5 ways bootstrapping can make you a better business
Updated: Dec 19, 2018
Every startup is keenly aware of how much money it has, and, more importantly, how much money it doesn’t have. As a result, for most startups, the goal is to score a big round of venture capital funding and then to finally get out of fundraising mode and into the business of growing the company.
But even if you get a round of funding, it rarely ends there.
More often than not, Series A becomes Series B; Series B becomes Series C; and so on, and while you’re out spending all day and all of your energy raising the next round of financing, it dawns on you: Your business isn’t about its mission anymore. Your business is now in the business of seeking funding. Some would even suggest that bootstrapping is overrated and that the #1 skill of an entrepreneur is raising capital, and I couldn’t disagree more.
Now, don’t get me wrong – countless successful businesses were launched with the help of VC funding. But I’m writing this piece to share some of the surprising benefits of building your business without it.
1. Customers Are a More Sustainable Source of Funding
In my opinion, it all comes back to the customers and sustainability. Without investor funding, a company is forced to listen to customers as if they were the bosses. And let’s face it – they are. In any successful company, they pay the bills. After all, it isn’t Apple’s investors that line up around the block for those pretty new iPhones every season (although I’d like to see that).
Raising money from your customers also forces you to build a product that’s not only desirable, but which people will actually pay for. If you don’t care to hear me preach, listen to patent junkie Thomas Edison, who said, “I never perfected an invention that I did not think about in terms of the service it might give others … I find out what the world needs, then I proceed to invent.”
Focusing on the customers helps you avoid what can be a destructive funding-centric mindset as described above. Some even advise that, as soon as you close the first round, you should be gearing up for the second round. In my opinion, focusing on the customer and building profitable products is much more likely to lead to a sustainable business.
2. It’s Too Easy to Spend Investors’ Money
Going at it alone forces you to use capital extremely efficiently, which creates a strong culture and builds in a huge competitive advantage moving forward. This scrappy “us-against-the-world” approach is good, and it leads to a team made of founders instead of employees. Not having millions to burn also makes you hungrier to find ways to improve organically, as opposed to by attempting to spend your way out of problems and challenges.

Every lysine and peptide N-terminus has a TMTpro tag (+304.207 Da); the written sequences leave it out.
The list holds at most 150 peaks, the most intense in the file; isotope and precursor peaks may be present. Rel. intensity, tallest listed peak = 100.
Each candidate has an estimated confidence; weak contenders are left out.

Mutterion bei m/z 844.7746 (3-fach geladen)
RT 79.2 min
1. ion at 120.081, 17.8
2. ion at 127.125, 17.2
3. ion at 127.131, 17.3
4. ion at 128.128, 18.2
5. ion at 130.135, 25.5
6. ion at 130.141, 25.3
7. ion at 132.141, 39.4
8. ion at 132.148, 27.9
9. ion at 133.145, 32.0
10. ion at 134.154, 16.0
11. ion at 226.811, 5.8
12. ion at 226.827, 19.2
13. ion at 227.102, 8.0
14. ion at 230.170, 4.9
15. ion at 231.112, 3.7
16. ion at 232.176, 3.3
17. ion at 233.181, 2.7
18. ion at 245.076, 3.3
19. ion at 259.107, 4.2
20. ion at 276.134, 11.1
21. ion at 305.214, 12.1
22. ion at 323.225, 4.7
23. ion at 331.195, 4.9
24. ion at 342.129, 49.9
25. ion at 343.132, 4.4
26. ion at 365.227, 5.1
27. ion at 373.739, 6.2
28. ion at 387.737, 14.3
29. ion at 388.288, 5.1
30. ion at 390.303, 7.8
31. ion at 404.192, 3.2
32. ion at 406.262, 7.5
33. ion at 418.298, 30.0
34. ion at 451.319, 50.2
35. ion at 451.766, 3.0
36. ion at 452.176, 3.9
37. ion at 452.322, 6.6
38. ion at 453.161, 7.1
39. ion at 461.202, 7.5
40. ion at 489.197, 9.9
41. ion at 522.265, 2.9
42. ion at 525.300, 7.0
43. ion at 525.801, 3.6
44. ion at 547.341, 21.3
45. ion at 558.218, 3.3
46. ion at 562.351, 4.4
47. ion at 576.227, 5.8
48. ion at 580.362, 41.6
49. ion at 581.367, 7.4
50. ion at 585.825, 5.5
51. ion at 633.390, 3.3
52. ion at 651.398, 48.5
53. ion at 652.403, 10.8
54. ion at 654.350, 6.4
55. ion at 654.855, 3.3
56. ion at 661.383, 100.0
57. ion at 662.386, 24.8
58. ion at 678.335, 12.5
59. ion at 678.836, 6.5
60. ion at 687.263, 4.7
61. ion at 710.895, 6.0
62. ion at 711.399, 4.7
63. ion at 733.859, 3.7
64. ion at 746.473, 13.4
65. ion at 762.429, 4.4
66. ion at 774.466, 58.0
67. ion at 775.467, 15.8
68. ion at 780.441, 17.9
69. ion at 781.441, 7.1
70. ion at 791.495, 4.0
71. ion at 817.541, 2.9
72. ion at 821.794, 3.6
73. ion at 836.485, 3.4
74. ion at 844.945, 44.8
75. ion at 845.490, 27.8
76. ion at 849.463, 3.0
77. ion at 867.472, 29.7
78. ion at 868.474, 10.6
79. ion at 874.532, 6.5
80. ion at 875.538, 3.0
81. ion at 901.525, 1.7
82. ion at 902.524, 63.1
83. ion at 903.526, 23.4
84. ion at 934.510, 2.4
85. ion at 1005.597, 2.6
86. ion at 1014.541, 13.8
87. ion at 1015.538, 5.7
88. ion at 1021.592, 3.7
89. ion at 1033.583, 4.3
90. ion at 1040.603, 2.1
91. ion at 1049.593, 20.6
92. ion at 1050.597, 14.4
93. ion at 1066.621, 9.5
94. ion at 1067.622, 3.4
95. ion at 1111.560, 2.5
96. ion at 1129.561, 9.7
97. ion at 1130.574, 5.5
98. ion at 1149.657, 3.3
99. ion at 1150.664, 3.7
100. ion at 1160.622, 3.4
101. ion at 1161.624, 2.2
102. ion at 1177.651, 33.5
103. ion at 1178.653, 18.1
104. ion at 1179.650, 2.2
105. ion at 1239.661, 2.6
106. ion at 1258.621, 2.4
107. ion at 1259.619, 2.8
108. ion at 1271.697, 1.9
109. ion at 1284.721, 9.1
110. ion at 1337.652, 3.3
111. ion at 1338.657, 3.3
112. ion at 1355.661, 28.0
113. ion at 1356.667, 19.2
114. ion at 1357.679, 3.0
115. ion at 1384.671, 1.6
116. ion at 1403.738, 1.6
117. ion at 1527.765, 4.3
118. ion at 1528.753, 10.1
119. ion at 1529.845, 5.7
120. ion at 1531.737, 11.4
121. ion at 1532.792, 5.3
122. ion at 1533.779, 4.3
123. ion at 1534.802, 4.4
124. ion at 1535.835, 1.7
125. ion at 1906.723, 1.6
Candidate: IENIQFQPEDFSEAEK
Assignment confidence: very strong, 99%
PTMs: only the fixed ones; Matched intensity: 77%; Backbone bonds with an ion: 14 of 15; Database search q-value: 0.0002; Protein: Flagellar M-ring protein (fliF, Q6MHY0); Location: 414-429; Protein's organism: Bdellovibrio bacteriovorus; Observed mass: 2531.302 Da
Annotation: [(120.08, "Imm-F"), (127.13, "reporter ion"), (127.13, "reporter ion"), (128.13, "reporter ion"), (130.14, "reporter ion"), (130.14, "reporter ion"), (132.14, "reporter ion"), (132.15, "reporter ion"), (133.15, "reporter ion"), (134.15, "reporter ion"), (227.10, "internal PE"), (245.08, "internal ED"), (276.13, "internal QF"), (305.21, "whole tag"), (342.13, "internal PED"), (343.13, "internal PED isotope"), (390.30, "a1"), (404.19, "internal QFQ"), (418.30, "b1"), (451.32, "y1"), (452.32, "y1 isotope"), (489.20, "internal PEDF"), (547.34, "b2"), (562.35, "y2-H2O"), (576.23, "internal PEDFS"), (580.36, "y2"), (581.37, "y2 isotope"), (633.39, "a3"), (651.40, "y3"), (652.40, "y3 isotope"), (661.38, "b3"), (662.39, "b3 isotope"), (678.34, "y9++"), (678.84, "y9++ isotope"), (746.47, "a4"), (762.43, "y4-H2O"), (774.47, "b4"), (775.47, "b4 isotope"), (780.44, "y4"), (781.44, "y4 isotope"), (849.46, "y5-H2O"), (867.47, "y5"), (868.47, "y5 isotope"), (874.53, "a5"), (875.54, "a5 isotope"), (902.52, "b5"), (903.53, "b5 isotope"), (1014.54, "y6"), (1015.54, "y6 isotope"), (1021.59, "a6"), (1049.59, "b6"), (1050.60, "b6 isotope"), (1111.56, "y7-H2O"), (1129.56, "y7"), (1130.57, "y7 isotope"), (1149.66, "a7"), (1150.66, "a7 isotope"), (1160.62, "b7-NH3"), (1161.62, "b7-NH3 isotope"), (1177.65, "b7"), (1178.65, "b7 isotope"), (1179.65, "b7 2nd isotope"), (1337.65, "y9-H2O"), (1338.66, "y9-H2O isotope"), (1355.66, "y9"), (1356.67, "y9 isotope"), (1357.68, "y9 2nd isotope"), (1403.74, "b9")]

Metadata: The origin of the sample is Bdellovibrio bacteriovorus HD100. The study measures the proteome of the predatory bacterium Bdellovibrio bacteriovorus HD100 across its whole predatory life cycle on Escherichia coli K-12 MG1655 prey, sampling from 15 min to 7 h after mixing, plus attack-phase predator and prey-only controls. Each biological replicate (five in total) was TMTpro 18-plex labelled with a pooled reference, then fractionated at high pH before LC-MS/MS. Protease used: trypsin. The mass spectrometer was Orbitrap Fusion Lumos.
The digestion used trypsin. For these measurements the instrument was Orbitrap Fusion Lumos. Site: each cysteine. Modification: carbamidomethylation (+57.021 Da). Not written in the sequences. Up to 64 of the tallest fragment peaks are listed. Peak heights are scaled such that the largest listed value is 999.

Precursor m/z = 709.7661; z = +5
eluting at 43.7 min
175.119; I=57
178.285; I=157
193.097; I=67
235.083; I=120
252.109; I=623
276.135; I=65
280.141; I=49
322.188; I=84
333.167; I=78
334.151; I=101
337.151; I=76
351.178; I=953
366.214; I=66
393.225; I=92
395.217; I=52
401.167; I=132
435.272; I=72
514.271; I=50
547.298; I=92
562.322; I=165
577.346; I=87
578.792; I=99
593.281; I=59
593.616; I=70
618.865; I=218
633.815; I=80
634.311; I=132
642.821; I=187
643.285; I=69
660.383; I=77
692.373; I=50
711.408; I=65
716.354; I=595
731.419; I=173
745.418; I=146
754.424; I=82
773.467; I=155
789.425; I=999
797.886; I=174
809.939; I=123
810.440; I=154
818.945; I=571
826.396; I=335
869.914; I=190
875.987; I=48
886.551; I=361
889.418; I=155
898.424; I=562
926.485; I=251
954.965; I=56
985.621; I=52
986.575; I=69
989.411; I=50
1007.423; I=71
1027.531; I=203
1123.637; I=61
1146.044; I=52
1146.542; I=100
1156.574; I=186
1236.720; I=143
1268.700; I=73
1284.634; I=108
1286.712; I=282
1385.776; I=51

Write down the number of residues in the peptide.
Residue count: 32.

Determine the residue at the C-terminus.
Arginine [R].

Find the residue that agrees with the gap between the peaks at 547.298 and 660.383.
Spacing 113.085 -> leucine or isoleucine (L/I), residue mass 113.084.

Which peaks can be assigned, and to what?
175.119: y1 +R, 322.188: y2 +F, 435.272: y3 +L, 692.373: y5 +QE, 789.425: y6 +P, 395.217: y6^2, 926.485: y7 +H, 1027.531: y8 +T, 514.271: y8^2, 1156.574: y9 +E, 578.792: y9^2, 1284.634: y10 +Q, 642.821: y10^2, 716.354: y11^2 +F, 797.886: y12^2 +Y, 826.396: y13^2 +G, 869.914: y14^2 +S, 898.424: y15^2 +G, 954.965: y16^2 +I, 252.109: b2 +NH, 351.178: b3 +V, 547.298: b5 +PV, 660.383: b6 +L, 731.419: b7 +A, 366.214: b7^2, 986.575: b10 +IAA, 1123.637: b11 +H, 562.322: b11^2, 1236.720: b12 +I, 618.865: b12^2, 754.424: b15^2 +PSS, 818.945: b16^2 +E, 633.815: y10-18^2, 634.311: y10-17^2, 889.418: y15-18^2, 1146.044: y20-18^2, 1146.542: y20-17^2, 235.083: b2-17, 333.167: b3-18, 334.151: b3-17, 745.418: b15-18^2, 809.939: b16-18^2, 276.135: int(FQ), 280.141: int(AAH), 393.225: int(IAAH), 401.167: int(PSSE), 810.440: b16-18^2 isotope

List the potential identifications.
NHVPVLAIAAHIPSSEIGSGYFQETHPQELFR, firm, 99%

As Paul Graham has said, “When you raise a lot of money, your company moves to the suburbs and has kids.”
3. Building On a Budget Can Sometimes Build a Better Product
Without a huge amount of funding in the bank, it’s also much easier to pivot to a better product or strategy based on real paying customer feedback.
Without funding, you’re forced to find product/market fit through customer feedback and at a much faster pace. You simply don’t have the luxury of an 18-month burn rate, vacations included.
It’s all or nothing and the customers call the shots. Or, as Eric Ries would put it, “Don’t be in a rush to get big, be in a rush to have a great product.”
4. Starting a Company Costs Much Less Now
The economics of startups have fundamentally changed in the past few years, making it extremely easy to start a company on a shoestring budget. What used to take millions to build a few years ago, can be done with a few thousand and a couple cases of Redbull today.
Sometimes all you need is a small seed round of financing to build an awesome minimal viable product that early users will pay for, helping to fuel additional product improvements. The key here is to find a specific demand in a large market and fill that void.
5. You Call the Shots and Reap the Rewards
If you avoid VC funding, you have more control over everything from operational and financial policies to the big items like your company’s vision. When you agree to accept funding, on the other hand, you give up some control and become subject to potentially demanding investors who want to see returns. As a result, your company can become much less flexible and nimble, as analysis and conservatism impede your decision-making and risk-taking.
The ability to be inventive and take risks is supposed to be the main advantage of a startup – don’t be so eager to grow up that you miss out on your company’s young, wild, and reckless years.
Even if you do need funding, as everybody knows, the best time to raise capital is when you don’t actually need it (e.g. SquareSpace). It’s like dating – those that don’t seem to need a partner are often the most desirable. Seeking funding when you’re desperate leads to bad terms and “take it or leave it” partnerships; coming from a place of strength, in contrast, leads to desirable terms, valuation, and top-flight partners.
Moreover, if your goal is ultimately to sell the company, you can obtain a more favorable and profitable deal if you aren’t subject to financing structures and didn’t unload a chunk of the company early on (e.g. WuFoo).
In short, I think more startups should focus less on raising venture capital and more on their customers. At the end of the day, they’re the ones who will help you build an awesome product and pay your bills.